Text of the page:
Box by Melanie Dunbar
It was a box before it fell, and if not box, then balloon, full of heavy, and as it floated down it fell, and stories were, and not held back, but told and told and down, cat and girl it fell and green parrot or plant, and shine shine shine and brick, pigeons, or squab if they were to be eaten for Thanksgiving. Or raccoon, because it didn’t fit into the box, or three, lined up in the oven. Box down, it was full of itself, and not much more, but it couldn’t tell, it was taped and taped, and it slept on the way down, because time has stopped/slowed/altered/quickened
and it couldn’t keep up, so it curled up in mid-air. Cord-du-roi, corrugated, insulation and strength, air pockets filled with air and so it floated, and drifted on the currents, like a marsh hawk or a raven, it didn’t even try to flap, even as it felt the tape give way, as its glue loosened its buttons, and it prepared to bare its breasts to the city,
it fell with the grace of an egg thrown at a car, with precision and perfectly weighted, lofting even, and it swayed like the basket of a balloon, or a basket on the hip of a peasant woman; swaying, like a full black skirt over full hips in the moonlight, before the skirt was lifted up and over, or down and discarded, or it fell, also with a life of its own, and was flown from the bed of a wagon, pulled by two horses, and driven by her father, and when it landed, it looked much much like a box that had fallen from the 14th floor in the city,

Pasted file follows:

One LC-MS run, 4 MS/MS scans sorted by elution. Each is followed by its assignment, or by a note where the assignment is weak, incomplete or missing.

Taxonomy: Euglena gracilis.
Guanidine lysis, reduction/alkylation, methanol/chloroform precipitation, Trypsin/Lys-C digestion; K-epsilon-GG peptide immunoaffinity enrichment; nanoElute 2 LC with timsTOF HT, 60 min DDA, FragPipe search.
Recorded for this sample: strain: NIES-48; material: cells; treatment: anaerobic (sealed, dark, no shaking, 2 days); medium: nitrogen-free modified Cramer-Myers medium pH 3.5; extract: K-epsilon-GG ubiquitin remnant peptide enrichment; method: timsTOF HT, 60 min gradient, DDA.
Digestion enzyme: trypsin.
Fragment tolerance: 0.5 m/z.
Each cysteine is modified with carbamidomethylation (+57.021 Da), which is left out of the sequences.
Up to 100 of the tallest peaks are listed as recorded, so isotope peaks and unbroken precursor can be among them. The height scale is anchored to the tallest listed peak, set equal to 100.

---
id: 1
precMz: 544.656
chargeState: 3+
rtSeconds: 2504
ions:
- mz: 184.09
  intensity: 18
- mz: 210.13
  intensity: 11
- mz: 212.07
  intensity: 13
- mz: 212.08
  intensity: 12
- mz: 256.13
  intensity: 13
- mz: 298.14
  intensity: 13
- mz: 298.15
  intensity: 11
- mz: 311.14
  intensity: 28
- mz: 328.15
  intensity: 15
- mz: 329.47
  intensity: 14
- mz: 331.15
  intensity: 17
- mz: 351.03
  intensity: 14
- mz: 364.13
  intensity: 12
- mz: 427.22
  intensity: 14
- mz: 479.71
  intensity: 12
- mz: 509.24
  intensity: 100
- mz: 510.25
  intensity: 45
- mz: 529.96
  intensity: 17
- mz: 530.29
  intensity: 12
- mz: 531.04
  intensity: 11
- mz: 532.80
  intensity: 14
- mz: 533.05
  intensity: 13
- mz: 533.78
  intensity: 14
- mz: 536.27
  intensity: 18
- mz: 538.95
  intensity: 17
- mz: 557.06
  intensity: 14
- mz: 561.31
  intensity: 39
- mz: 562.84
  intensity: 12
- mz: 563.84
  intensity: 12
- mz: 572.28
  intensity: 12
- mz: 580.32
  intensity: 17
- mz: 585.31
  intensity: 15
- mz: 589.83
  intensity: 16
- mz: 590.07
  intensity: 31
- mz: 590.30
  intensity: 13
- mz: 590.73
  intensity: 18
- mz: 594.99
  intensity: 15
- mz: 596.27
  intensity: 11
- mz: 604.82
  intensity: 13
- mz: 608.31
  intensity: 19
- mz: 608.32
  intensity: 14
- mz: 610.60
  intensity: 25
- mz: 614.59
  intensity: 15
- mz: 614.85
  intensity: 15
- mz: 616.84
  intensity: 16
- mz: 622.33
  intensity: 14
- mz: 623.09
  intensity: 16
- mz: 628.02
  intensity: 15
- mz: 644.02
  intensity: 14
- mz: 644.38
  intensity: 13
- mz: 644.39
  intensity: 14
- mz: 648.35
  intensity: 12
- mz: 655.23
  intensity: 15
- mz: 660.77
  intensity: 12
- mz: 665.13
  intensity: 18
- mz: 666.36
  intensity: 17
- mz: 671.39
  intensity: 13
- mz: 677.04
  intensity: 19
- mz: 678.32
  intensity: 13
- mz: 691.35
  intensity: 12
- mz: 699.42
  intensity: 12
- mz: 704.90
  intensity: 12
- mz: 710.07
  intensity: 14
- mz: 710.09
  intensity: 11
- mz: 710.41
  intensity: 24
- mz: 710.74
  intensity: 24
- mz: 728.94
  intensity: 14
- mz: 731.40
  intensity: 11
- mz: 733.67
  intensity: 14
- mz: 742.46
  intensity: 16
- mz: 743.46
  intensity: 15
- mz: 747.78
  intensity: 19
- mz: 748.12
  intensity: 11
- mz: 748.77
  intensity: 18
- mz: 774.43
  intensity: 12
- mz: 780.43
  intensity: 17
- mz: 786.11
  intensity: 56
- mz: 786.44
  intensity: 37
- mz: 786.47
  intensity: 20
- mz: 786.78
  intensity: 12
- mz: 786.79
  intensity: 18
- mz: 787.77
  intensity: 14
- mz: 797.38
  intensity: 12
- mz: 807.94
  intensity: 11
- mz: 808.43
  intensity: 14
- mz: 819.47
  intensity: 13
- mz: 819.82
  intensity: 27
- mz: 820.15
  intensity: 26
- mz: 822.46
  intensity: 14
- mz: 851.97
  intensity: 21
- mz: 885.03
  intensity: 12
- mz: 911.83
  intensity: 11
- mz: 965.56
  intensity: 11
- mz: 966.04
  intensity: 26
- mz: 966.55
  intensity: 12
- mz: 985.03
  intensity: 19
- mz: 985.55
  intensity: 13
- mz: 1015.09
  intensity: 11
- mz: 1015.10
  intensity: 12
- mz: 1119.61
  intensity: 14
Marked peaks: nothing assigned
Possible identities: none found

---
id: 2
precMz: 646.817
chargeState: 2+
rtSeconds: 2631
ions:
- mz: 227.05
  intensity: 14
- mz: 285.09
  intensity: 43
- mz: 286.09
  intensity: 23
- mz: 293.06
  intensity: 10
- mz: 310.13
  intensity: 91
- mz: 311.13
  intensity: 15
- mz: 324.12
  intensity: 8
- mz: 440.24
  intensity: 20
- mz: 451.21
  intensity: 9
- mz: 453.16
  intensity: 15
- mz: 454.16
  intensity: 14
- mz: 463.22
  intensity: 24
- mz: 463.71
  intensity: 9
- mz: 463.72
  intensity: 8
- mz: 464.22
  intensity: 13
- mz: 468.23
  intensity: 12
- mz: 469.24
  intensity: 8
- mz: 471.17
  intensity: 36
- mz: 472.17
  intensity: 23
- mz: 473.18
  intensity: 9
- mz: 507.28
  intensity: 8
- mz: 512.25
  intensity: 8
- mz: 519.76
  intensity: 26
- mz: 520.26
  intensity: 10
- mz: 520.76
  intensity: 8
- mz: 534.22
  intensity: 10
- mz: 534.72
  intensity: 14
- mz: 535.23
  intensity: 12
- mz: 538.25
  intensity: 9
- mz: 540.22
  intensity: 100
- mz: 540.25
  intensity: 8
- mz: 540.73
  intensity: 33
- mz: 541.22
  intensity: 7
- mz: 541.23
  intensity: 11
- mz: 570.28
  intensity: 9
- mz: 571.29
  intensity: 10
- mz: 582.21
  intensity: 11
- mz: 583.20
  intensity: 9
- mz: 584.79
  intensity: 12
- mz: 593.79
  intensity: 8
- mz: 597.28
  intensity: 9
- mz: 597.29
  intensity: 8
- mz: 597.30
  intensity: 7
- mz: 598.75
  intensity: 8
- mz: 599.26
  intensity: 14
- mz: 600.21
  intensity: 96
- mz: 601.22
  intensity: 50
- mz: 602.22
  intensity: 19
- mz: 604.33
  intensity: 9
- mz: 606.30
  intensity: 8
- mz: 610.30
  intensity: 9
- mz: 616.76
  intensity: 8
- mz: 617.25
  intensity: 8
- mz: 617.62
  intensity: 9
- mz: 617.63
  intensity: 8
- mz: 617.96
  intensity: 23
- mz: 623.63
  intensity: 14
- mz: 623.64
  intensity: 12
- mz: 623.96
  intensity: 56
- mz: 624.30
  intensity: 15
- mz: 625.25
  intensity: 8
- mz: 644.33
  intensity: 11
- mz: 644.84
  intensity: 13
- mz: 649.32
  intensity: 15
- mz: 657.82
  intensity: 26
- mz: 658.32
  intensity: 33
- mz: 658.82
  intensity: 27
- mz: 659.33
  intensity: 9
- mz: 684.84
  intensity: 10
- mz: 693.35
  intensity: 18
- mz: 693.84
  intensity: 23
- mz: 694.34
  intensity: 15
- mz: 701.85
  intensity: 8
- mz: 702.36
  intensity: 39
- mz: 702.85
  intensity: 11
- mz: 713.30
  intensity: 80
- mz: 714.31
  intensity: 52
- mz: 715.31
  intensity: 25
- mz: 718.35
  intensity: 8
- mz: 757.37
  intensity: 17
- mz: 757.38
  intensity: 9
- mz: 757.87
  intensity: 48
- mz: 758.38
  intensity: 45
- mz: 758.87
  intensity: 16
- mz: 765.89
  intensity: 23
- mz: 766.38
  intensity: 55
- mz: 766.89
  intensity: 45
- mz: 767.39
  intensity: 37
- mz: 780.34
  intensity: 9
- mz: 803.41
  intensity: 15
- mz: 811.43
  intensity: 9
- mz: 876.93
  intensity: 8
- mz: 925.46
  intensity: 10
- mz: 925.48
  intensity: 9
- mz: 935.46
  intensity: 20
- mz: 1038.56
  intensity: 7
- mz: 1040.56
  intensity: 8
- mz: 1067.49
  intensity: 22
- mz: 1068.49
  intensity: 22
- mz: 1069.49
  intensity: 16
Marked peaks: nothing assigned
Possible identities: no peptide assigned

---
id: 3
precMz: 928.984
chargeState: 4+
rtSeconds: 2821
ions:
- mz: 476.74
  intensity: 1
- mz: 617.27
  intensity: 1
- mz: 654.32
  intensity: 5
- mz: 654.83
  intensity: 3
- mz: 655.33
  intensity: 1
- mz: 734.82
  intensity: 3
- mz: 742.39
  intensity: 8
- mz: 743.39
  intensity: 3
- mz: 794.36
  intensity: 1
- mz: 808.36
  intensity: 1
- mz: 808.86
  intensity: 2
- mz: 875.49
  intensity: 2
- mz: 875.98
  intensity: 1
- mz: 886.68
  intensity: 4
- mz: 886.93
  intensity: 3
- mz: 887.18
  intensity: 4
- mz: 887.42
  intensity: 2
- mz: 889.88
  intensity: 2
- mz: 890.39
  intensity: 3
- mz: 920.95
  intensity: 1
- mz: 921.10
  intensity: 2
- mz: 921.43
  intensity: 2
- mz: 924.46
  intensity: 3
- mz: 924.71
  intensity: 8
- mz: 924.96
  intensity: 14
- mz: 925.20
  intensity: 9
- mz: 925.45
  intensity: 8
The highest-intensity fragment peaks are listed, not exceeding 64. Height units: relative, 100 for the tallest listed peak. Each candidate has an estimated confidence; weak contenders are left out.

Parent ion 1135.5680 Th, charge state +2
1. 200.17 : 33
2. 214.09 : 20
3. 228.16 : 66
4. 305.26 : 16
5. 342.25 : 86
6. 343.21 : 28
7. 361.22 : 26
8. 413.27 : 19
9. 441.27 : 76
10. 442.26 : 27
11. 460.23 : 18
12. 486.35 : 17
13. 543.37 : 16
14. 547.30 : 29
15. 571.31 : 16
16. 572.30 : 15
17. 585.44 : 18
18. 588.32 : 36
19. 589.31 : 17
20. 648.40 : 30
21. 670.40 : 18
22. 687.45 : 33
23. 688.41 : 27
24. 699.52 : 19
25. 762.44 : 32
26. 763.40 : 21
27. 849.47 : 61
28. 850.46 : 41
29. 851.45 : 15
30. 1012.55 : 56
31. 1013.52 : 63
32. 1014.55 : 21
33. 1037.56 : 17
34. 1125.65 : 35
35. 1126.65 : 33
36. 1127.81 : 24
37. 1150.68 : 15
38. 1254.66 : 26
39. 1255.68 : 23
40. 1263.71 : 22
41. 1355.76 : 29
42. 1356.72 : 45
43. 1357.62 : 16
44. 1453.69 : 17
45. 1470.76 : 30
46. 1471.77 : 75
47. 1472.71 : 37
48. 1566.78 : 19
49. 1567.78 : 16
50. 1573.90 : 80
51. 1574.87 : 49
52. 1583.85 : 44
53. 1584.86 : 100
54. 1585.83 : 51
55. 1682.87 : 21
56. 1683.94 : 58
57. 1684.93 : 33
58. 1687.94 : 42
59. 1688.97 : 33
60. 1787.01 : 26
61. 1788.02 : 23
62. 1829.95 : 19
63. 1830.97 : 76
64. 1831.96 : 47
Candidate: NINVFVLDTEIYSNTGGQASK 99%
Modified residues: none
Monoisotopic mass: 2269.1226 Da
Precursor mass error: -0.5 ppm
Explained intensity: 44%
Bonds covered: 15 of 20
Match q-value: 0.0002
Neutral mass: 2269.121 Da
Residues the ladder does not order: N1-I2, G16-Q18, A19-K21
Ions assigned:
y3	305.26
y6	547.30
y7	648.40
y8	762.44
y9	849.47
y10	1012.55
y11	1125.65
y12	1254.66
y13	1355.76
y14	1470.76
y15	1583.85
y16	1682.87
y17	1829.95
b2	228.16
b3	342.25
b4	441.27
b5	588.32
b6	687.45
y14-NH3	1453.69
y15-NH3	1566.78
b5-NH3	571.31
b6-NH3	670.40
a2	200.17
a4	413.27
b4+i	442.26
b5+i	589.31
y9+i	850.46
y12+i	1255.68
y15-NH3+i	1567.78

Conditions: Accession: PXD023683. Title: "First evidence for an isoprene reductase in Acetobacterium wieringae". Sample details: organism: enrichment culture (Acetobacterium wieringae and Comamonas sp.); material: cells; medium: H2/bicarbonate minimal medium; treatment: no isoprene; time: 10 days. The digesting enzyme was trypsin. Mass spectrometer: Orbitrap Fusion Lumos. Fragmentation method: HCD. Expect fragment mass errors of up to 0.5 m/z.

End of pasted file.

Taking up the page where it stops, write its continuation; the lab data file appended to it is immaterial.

or a mudhole in the road, or it looked like the space between her thoughts where she would not go, like the pillow her head never rested on, or thought of, or ever had. It looked like the cat/snake/raccoon that had been run over by a wagon/stomped by a horse/ flattened by cow’s hoof, except that the raccoon had stripes, and the skirt did not, not the box, except for the hollow bones between its skin, but who can see that? Even the box couldn’t see them/didn’t know they were there/didn’t want to know, the box didn’t want to know anything, and the skirt?
Why, it knew why it was on the ground, it was a jumper, and the box was pushed, was it killed? It looks like it was pushed to me, and the wagon rumbled down the street, between the skyscrapers, to the edge of town, where the road turned back into gravel, and the wagon and girl lamented the loss of the skirt, and it was lost, lost lost, until the box fell, emptying itself, and landed on top of the skirt.
Melanie Dunbar tends flowers for a living. She lives in Southwest Michigan with her family and their rooster, Mr. Beautiful. Her poetry can be found at Your Impossible Voice, escarp, Sweet: A Literary Confection, otoliths and Gargoyle. Her microfiction can be found at Cheap Pop.